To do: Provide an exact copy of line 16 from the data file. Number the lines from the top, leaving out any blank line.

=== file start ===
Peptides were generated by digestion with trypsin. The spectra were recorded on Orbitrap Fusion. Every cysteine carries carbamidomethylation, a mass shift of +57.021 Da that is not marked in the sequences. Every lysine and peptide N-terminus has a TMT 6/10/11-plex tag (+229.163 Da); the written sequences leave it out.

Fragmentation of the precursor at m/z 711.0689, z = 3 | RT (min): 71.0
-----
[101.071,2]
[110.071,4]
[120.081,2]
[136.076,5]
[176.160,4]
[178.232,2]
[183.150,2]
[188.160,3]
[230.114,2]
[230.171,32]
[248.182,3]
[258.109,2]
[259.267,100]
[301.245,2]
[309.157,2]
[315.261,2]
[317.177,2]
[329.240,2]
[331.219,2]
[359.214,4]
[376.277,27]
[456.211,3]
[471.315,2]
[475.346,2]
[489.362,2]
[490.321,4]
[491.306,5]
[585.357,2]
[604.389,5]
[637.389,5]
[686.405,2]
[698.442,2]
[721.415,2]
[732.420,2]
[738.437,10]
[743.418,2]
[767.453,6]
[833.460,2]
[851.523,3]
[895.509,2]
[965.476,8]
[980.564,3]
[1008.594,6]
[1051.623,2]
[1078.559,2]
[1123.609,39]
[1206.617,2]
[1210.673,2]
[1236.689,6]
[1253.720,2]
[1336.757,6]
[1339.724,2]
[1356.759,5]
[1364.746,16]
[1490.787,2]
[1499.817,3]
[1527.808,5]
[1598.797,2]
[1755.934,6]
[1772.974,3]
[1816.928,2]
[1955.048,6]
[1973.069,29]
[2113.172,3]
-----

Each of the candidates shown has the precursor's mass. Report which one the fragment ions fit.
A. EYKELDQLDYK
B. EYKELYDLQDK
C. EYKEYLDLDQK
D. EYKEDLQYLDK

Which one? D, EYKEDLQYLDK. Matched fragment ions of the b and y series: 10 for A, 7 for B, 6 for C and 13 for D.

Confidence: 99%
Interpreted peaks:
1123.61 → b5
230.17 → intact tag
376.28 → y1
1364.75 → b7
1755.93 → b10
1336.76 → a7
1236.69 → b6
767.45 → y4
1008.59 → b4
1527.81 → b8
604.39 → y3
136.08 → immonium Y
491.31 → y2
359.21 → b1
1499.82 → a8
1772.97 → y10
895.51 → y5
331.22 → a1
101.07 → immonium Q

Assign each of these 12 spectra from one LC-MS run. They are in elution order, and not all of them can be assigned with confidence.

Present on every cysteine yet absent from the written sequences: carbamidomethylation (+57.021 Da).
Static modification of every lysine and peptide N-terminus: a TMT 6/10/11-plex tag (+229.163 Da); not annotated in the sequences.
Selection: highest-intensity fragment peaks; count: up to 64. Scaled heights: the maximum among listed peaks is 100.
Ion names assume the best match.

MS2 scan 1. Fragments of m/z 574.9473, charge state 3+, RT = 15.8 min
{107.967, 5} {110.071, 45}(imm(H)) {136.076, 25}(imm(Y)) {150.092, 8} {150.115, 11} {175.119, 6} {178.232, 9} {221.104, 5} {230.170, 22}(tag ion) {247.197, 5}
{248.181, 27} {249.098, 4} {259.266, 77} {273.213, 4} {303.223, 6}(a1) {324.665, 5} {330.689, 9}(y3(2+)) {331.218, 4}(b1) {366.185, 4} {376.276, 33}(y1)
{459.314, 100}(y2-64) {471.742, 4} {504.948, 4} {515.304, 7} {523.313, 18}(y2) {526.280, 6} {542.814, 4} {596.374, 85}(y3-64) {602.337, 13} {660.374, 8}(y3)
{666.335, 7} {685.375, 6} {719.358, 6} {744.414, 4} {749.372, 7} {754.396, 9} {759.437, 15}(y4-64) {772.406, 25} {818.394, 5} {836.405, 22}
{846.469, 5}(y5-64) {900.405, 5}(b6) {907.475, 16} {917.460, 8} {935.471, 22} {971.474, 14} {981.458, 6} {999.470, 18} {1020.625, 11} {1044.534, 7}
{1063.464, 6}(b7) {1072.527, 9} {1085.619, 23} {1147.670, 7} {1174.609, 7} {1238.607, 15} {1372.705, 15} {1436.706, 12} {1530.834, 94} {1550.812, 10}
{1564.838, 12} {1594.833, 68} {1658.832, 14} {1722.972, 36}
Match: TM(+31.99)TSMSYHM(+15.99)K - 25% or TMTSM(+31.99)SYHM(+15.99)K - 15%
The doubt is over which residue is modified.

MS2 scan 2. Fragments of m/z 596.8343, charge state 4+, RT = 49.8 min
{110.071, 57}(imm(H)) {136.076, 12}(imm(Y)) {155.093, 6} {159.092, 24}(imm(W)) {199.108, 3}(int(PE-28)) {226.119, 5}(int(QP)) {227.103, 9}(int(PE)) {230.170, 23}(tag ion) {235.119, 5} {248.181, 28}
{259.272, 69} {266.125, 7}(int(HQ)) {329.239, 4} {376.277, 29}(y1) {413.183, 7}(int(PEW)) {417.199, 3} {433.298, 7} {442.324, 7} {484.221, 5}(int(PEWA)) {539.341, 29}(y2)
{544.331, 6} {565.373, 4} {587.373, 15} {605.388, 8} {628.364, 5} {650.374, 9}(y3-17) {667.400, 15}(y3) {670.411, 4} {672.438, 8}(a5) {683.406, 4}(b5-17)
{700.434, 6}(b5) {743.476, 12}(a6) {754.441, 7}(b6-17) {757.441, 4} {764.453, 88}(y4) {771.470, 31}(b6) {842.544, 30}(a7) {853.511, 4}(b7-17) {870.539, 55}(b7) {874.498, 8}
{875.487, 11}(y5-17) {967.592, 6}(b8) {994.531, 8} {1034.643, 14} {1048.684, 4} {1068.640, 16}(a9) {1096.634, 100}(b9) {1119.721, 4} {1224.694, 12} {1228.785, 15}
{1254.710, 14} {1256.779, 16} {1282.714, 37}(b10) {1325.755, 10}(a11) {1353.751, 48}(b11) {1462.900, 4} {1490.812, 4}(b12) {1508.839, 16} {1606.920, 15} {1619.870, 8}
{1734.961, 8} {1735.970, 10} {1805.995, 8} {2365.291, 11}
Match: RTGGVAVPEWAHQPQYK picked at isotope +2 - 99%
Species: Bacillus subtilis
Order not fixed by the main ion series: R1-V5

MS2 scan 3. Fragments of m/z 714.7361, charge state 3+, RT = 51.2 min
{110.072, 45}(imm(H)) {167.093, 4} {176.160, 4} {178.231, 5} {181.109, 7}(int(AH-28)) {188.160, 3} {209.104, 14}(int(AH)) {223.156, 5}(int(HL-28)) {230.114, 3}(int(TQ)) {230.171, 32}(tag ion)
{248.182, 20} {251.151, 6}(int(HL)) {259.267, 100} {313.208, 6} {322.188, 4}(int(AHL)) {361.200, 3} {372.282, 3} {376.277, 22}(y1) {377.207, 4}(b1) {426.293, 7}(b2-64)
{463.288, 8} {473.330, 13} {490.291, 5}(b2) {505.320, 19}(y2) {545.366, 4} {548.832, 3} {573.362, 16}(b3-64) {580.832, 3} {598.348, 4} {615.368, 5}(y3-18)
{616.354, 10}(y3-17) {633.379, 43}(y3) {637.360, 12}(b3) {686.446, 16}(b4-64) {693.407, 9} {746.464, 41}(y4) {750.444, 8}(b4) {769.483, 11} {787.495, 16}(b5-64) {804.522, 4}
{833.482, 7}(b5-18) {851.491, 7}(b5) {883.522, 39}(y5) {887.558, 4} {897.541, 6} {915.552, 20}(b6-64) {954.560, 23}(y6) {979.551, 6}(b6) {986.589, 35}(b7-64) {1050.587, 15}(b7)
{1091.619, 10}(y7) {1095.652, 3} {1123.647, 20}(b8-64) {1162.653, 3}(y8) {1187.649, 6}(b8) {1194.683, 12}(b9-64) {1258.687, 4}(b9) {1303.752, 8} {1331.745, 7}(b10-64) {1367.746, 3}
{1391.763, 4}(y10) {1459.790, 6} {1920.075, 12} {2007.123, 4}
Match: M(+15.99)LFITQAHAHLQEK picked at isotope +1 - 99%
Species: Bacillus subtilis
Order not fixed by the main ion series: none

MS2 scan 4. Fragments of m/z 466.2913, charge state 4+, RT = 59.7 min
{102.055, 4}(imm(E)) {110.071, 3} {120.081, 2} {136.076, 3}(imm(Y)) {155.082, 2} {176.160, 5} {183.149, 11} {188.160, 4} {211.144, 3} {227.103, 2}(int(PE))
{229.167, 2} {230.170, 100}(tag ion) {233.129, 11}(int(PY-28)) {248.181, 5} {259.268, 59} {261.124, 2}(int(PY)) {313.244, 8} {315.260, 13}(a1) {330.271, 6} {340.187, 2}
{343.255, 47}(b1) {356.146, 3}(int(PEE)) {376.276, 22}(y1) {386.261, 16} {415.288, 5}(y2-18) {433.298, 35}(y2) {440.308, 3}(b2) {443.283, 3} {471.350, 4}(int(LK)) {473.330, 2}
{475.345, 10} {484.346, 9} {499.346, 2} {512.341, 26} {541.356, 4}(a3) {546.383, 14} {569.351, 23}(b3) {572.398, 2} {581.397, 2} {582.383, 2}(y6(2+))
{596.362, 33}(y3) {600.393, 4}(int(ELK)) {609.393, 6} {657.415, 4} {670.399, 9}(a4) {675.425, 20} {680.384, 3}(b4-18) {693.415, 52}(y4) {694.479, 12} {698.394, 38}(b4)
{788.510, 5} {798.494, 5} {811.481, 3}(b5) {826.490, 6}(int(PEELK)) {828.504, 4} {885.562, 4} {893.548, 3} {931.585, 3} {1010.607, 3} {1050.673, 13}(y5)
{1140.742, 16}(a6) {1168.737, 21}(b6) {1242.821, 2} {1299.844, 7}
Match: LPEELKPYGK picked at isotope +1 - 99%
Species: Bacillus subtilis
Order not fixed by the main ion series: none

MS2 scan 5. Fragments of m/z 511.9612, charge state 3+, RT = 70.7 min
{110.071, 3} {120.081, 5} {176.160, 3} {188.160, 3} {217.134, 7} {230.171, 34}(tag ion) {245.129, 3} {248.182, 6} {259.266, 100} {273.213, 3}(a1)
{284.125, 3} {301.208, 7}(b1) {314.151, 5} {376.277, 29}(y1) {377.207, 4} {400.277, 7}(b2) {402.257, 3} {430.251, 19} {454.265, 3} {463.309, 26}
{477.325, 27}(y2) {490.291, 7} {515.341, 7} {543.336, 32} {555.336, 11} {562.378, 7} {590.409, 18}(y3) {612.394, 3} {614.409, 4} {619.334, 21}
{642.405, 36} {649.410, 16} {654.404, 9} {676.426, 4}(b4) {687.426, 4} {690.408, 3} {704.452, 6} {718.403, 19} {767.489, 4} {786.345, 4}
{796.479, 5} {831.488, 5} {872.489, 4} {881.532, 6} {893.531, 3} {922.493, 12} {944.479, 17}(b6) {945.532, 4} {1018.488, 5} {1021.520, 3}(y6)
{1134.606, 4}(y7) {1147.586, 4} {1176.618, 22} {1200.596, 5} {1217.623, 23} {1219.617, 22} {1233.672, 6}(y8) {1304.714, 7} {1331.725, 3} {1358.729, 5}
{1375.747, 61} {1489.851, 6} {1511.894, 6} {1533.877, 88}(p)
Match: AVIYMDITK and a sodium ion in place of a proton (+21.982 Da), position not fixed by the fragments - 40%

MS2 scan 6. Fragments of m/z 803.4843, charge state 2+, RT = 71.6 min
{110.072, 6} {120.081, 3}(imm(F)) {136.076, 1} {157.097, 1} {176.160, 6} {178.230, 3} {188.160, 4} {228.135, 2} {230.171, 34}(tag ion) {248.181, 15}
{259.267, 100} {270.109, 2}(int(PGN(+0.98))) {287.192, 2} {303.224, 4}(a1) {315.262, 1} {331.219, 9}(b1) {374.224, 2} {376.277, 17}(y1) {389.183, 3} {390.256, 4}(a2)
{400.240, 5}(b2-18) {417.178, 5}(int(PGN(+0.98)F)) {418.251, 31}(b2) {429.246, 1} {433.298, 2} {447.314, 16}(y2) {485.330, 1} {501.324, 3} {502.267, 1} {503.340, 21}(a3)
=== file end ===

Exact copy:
[259.267,100]